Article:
Editorial: City Times’ Annual Airing of Grievances
City Times Staff
City Times staffers work hard each year to bring you the very best in ultra- local news in an unbiased, straight-forward manner. Over the past five years we’ve experienced some terrific changes: transitioning from a weekly to a daily news site in late 2012, adding a weekly print edition in May of 2014 and joining forces with Multi Media Channels last November, making the City Times the largest newspaper in Portage County. It’s been very humbling and we have a lot to be thankful for.
Over the past year we’ve gathered volumes of off-the-record comments and behind-the-scenes hilarity, and we deal daily with absurd bureaucracy and non-answer answers in our news gathering efforts.
We generally keep these items within the walls of our newsroom, but air a few each Festivus, a fictitious secular holiday (made popular by the television show Seinfeld) seemingly designed for blowing off verbal steam on Dec. 23.
We’ve compiled our annual airing of grievances for 2015, listed in no particular order:
A council which operates inside a vacuum.
The Stevens Point Common Council found itself with seven new members in April. While some could argue losing so many experienced council members at once was actually a disservice to the community, a new council in itself is not a bad thing: fresh eyes, fresh minds and new perspectives can always be good for a city.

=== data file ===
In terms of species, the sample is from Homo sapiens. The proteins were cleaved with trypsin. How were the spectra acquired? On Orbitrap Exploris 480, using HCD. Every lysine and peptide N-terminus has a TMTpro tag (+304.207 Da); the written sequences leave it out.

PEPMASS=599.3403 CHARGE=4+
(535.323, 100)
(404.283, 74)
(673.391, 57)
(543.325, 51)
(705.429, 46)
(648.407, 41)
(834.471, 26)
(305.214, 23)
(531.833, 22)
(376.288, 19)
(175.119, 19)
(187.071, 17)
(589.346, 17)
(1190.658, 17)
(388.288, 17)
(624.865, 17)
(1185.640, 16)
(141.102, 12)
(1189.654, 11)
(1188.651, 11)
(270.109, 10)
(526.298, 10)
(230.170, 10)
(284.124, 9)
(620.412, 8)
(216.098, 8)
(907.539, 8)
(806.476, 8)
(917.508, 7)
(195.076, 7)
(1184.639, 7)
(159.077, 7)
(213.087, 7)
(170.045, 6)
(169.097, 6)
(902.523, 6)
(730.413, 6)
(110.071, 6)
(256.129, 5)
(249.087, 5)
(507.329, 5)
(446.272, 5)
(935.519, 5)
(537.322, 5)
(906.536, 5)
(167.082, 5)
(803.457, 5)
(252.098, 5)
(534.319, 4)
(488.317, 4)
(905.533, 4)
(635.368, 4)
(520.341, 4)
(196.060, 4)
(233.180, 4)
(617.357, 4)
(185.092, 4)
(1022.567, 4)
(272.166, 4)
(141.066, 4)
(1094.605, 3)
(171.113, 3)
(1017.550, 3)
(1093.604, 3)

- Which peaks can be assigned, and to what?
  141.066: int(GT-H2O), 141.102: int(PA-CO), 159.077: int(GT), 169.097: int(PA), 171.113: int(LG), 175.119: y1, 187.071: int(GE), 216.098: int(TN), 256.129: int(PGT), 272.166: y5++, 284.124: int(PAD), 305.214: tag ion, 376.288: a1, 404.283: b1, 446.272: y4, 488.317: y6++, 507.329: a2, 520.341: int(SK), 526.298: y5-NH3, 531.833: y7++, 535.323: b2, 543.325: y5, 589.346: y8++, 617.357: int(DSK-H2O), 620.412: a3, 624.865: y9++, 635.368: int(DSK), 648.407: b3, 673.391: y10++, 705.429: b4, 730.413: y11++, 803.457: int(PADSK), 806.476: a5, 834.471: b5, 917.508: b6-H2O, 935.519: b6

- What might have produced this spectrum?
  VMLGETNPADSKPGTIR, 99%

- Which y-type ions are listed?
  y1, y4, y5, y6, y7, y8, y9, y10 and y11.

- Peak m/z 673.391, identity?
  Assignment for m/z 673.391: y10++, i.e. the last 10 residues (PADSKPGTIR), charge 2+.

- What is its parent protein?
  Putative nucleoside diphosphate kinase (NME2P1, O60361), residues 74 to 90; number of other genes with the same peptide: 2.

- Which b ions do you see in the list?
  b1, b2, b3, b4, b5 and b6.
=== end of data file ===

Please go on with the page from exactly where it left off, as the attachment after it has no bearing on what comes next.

But many on the new council continue to operate with little-to-no thought of the constituency they were elected to represent. Many came into office with requests indicating they knew little about this community, its financial abundance and its laws, and included suggested new ordinances aimed solely at college rental properties and a new fire station on the east side.
The council frequently votes on projects and policies without considering future ramifications- and which often favor only a select group of people. Many on the council, even after sitting in office eight months, remain ignorant of past votes and long-time projects, demanding additional study be performed at taxpayer expense, and recently rushed into two decisions which lowered high standards designed to protect the taxpayers.
Transparency is also something seemingly lost on this council. While arguably a worthy project, the Cultural Commons, a “pocket park” slated for installation at Pfiffner Pioneer Park, was discussed and planned for over a year behind closed doors, with the current mayor and some on the council part of those discussions, though input from the general public was not considered despite its future location of a public park. The park would include an outdoor classroom and labyrinth along the river, but the public was not made aware of the project until city leaders were already prepared to vote.
Lack of safety measures for pedestrians on HH.
The Village of Whiting lost its long-time crossing guards, a husband and wife team, at the corner of County Hwy. HH and School St. in 2013. The pair said their complaints of safety concerns had fallen on deaf ears and too many times had dodged motorists unaware- or apathetic to- the posted speed limit. Since then the post has remained unmanned, with the exception of a few days at the beginning and end of the school year, when the Portage Co. Sheriff’s Office helps kids cross the busy street. Otherwise, the young students of McDill Elementary who need to cross that intersection often must do so on their own.